Daily Archives: December 22, 2012

Old Man’s War Tops Locus Online’s 21st Century SF Novel Poll

Well, this is a nice thing to wake up to on the first day of the new baktun: Locus Online polled the Internet to find out what the best science fiction and fantasy works of the 20th and 21st century (to date) have been. The novel results are in, and Old Man’s War is on top of the list for the 21st century (top of the 20th century list: Dune, by Frank Herbert). On the fantasy side of things, The Lord of the Rings tops the 20th century list, while Neil Gaiman’s American Gods tops the 21st. I am, as you might imagine, pleased to be in such company.

For those curious, here’s the top ten SF for the 21st century (to date), determined by the Locus Online poll respondents:

1. Old Man’s War, John Scalzi
2. Anathem, Neal Stephenson
3. The Windup Girl, Paolo Bacigalupi
4. Spin, Robert Charles Wilson
5. Blindsight, Peter Watts
6. Altered Carbon, Richard Morgan
7. The Hunger Games, Suzanne Collins
8. Pattern Recognition, William Gibson
9. The City & The City, China Mieville
10. Accelerando, Charles Stross

From these results, 2005 was a fine year for the young new century in terms of science fiction, as three of the Hugo nominees that year (OMW, Spin and Accelerando) made the top ten .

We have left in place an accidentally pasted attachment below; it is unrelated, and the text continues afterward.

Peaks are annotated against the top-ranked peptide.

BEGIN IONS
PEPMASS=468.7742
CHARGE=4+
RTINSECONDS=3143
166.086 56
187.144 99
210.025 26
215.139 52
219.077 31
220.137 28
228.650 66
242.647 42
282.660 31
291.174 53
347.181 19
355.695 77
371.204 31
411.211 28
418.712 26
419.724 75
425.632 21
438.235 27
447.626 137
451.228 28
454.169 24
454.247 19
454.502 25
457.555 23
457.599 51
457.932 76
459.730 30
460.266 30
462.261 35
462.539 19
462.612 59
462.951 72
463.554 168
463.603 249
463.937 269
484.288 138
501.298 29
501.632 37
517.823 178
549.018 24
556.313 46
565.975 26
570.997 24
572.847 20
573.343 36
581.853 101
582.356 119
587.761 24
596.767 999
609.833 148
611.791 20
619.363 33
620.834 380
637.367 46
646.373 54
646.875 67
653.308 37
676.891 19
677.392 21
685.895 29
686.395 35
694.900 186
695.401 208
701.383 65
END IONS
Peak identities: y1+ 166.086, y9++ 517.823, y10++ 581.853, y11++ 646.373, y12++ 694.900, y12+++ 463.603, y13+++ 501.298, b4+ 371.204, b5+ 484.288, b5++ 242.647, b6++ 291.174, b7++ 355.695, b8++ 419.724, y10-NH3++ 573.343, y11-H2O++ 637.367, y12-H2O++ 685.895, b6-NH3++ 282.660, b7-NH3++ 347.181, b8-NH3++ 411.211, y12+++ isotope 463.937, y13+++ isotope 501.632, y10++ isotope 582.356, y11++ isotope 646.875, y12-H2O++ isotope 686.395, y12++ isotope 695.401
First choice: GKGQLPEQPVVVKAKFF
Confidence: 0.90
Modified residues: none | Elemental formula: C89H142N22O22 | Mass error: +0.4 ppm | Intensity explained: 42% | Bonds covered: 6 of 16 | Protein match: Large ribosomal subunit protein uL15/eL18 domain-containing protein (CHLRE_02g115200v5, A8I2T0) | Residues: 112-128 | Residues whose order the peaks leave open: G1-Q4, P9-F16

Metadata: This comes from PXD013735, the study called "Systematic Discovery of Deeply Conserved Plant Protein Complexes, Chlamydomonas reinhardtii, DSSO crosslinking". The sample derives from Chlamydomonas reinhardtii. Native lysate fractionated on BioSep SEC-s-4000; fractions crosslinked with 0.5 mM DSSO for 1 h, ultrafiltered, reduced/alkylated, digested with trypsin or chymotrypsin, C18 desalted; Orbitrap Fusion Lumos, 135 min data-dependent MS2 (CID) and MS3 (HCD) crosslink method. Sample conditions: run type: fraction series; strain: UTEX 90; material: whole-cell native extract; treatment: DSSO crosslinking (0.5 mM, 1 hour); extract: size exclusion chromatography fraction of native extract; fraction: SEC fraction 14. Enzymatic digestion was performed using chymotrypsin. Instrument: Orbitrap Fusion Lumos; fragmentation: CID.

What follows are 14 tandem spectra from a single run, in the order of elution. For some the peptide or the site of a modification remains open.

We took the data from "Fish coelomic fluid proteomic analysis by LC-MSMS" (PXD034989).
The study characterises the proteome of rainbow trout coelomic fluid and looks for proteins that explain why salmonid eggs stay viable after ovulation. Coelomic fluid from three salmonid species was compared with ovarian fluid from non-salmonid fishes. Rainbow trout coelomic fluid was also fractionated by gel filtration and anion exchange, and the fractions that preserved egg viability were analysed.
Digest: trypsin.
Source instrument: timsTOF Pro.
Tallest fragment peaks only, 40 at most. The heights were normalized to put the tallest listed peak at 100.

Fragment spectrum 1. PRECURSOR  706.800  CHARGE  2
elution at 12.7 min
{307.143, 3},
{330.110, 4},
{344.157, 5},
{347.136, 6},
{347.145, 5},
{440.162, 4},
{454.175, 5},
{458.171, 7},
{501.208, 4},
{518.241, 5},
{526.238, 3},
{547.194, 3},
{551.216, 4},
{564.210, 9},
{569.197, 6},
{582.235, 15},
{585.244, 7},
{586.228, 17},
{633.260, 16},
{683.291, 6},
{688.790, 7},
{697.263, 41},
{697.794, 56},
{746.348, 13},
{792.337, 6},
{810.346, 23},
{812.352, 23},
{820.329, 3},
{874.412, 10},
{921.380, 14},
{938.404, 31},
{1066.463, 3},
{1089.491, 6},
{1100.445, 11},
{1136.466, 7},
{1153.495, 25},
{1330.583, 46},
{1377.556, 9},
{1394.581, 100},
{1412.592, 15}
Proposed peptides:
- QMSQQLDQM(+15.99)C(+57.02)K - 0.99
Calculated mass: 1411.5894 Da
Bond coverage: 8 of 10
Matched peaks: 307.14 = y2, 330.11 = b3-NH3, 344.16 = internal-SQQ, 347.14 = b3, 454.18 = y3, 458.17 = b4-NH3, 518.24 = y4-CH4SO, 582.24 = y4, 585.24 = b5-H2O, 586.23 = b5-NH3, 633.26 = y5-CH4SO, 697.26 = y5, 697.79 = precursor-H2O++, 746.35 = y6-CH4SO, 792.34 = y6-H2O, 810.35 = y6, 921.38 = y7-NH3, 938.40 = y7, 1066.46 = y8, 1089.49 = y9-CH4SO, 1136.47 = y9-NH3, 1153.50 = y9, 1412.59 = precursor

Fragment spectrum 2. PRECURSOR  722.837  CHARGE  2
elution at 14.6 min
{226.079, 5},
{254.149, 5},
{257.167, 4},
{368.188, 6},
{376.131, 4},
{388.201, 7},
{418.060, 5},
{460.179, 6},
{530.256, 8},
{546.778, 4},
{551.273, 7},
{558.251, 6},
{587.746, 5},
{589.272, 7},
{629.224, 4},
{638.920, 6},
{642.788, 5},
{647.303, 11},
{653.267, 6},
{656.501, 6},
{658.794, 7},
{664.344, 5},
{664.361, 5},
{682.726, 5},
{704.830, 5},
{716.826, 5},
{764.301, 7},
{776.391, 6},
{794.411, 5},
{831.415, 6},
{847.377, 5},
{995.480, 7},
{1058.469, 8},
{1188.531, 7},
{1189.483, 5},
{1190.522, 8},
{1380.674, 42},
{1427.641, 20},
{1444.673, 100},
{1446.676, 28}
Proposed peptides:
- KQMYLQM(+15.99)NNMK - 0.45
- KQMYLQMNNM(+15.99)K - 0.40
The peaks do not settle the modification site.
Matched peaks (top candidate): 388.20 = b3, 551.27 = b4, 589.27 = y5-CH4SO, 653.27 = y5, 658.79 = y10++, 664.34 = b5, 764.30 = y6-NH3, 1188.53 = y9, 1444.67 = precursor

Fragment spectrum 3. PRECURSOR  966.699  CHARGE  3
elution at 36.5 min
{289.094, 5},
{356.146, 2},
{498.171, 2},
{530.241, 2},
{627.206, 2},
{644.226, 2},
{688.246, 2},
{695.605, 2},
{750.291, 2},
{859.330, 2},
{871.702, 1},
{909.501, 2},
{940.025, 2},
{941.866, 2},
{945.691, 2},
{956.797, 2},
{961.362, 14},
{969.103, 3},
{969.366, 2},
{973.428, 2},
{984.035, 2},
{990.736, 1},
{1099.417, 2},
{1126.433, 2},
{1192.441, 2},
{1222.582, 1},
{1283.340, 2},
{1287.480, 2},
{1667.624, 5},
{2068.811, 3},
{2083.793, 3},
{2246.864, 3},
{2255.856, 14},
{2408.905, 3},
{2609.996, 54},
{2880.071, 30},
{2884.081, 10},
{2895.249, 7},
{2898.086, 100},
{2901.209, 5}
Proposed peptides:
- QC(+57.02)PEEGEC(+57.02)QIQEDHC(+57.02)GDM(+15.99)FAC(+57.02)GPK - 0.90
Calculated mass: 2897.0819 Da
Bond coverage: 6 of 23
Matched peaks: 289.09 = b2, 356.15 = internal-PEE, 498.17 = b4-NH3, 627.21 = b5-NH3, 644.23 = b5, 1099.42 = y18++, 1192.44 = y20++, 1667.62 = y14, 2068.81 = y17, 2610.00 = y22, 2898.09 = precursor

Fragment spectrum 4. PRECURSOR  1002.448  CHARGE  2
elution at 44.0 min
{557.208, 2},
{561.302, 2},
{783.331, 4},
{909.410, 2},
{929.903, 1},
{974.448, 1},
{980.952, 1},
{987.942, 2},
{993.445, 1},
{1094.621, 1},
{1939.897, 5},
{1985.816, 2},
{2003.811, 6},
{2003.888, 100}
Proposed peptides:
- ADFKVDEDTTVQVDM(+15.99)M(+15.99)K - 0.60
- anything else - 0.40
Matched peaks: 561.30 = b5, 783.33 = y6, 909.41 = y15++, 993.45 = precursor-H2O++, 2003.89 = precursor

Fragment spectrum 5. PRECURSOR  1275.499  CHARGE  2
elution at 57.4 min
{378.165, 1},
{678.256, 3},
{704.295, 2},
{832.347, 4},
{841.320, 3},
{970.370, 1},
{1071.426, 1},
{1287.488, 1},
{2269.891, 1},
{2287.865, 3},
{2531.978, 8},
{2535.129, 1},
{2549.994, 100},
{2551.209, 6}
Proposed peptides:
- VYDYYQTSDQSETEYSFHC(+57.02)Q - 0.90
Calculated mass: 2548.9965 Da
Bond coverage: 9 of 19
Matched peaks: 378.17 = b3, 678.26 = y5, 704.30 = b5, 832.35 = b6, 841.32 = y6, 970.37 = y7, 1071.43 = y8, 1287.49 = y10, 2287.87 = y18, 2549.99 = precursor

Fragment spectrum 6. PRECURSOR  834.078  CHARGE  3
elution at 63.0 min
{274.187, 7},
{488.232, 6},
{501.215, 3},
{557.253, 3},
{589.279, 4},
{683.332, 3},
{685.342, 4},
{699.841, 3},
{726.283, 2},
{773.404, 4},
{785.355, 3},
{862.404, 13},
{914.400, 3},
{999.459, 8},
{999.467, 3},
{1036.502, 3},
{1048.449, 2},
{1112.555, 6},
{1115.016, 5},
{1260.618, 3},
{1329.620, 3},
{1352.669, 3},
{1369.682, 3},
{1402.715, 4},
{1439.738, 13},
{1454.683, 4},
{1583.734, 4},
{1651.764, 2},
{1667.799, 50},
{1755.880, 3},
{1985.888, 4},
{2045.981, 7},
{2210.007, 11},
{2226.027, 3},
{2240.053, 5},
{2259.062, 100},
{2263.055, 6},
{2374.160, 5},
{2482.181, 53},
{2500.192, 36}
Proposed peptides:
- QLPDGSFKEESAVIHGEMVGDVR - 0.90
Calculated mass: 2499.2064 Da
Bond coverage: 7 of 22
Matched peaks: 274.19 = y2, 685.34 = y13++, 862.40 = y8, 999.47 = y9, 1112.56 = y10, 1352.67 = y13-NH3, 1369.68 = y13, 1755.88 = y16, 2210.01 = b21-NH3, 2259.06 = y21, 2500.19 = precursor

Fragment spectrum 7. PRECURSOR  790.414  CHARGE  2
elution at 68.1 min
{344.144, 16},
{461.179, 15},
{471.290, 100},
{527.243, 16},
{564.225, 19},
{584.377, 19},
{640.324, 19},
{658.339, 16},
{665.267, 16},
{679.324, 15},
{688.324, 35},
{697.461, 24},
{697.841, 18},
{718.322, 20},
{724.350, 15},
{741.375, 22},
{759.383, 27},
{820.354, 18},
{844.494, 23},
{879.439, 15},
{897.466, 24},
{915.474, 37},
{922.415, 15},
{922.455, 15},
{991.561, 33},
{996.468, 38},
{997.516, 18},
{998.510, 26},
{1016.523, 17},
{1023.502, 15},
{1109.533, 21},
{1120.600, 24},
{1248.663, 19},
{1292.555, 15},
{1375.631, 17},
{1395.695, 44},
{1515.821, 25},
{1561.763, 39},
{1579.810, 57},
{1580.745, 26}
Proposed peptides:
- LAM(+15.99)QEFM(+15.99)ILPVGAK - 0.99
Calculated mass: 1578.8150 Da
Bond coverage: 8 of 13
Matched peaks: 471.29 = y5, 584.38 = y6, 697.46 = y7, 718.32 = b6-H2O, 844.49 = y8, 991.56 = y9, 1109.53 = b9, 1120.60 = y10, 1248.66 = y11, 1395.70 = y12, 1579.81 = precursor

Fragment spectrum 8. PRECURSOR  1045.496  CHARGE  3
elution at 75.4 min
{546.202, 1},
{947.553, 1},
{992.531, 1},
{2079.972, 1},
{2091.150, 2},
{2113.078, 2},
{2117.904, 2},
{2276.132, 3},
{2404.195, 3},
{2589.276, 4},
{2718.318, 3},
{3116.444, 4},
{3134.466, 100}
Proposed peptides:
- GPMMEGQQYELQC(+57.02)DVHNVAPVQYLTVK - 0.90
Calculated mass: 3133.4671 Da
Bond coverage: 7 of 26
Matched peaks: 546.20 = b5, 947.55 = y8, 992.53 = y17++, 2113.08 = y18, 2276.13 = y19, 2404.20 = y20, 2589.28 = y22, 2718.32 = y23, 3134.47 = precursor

If you want to really nerd out, here are the complete results of the voting (including, it appears, every novel nominated in each of the four categories).

Caveat for your consideration: Locus Online notes that the large majority of votes for the poll came in the last few days, which also coincides with when both I and Tor.com pointed people to the poll. It would not be out of line to assume a correlation between people who learned about the poll from my site, and people who might be inclined to vote for one of my works. And of course, I have the ability to move some amount of traffic online. That said, I would note that the next highest performing of my novels comes in at number 35 (The Last Colony), which to me does not suggest the voting population of the poll was irrationally in the tank for my work in a general sense. I’m pretty sure my fans are science fiction fans first, and fans of mine second. In any event, I would be delighted to be anywhere in a top ten list with this particular crowd of writers.

Another caveat: the 21st century is not yet twelve years old, so anyone would suggest the lists for this century are definitive should probably wait at least another nine decades, more or less. But as an observation of the current state of the science fiction art, it’s not a bad place to start.

Finally: If you did vote in the poll (and for me!) thank you. I appreciate it. It’s nice to see OMW doing well.